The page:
Delicate balancing act of saving lives, economy

Tuesday, May 19th, 2020 00:00 |
A laboratory technologist performs a swab test on a patient to test for the coronavirus. Photo/PD/JOHN OCHIENG

Uncertainty has gripped communities across the globe as the coronavirus pandemic continues to disrupt people’s health and economies.

The level of concern over Covid-19 is very high among governments and the people as the virus impacts across all sectors with more severe consequences expected over the coming months.

While the health concern relates to the challenge of emergency preparedness and response strategies to the pandemic, economic uncertainty revolves around the real prospects of negative growth and the threat to livelihoods.

Covid-19 will cause an acute economic crisis in African countries including Kenya who are lagging behind in development and the virus is already threatening to reverse the recent momentum and hard-won gains.

As we approach mid-2020, a year that looked promising, the outlook dims in tighter financial conditions, a sharp decline in key export prices, a plunge in tourist earnings, a near collapse of the hospitality sector and massive job losses.

Governments are grappling with a delicate balancing act addressing the health crisis and the economic implosion, well aware that the uncertainty of the coronavirus pandemic hitting the vulnerable populations can result in devastating effects.

The health challenge relates to the availability of essential supplies for testing and understanding the epidemiology to guide policy, treatment and actions that promote behavioural measures in society. 

As witnessed in our fragile health systems, the government is suffering from a shortage of ventilators, hospital beds and personal protective equipment, lack of reliable oxygen supplies, ICUs and healthcare workers.

A weak economy and food insecurity will worsen the long-term effects of the virus. 

While lockdowns, border closings and curfews have been imposed to prevent the virus from spreading through densely populated areas, there are fears that the worst is yet to come, as confirmed by the reported rising cases of infections.

Restrictive measures are tricky to enforce in impoverished, heavily populated informal settlements where houses are overcrowded, most people survive on informal work and cannot remain at home.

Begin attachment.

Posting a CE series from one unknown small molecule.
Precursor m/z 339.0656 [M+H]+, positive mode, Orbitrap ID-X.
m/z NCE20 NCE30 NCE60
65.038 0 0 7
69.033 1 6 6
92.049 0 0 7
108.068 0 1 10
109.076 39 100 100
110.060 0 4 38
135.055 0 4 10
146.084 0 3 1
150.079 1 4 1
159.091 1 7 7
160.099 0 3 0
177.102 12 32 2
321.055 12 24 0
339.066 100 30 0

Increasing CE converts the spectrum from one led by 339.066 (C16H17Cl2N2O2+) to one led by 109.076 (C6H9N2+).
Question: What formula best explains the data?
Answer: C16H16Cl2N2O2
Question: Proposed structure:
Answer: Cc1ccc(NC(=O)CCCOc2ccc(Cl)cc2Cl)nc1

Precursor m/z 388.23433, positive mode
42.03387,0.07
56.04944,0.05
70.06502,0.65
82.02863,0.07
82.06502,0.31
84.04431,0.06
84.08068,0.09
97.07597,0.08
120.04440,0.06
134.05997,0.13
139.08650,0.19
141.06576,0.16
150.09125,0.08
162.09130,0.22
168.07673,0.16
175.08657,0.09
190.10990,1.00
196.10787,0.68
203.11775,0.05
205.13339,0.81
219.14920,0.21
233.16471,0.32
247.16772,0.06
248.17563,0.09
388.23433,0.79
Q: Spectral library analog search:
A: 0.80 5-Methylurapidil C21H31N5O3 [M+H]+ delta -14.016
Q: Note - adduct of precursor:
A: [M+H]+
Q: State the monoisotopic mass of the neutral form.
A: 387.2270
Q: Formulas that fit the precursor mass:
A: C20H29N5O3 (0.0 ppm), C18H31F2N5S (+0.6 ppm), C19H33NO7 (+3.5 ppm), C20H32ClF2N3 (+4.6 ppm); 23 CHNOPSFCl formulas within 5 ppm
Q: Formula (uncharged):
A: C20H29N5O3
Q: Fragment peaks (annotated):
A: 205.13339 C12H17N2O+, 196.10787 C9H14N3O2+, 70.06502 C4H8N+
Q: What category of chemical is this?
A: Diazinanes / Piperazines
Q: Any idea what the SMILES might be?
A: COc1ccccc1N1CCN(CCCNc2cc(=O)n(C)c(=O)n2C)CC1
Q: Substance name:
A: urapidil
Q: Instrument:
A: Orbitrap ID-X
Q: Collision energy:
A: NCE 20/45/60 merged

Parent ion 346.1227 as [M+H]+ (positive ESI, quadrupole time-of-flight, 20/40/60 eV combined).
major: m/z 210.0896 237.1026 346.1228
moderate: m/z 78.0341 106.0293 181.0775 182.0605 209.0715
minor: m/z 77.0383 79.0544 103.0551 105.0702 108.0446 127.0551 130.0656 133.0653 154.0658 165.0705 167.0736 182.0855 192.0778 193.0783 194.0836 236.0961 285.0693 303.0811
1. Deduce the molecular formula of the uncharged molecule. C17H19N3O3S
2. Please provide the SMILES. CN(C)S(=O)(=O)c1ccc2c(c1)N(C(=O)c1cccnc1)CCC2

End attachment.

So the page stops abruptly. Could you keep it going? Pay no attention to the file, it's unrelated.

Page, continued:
It is too early to say the epidemic is slowing down. They also have geo-political implications in the East African region.

GeoPoll, a provider of fast, high-quality research, has just released a report on a study it conducted in 12 African countries on the effects of coronavirus on people.

The study covered the people’s biggest concerns of risk, preventive measures such as social distancing and hand-washing practices, changes in food markets and food security, changes in consumer habits, levels of trust in governments and information on Covid-19.

Revelations from the study demonstrates the high levels of uncertainty and fear around coronavirus and related impacts throughout Africa.

The majority of respondents also believe they are at risk of contracting the disease.

Food security and the economic impacts of coronavirus on struggling economies are at the top of minds of most people, aligning with expert warnings that Africa could experience high levels of food insecurity and an economic recession due to the virus.

Amid the prevailing uncertainty, the people are expressing mixed levels of trust in how government is balancing the economic and humanitarian impact of the restrictive measures against the potential loss of life.

It is a delicate balancing act, considering the high number of cases in the developed world, a lingering reminder that the pandemic could have a devastating effect in Africa. [email protected]

More on News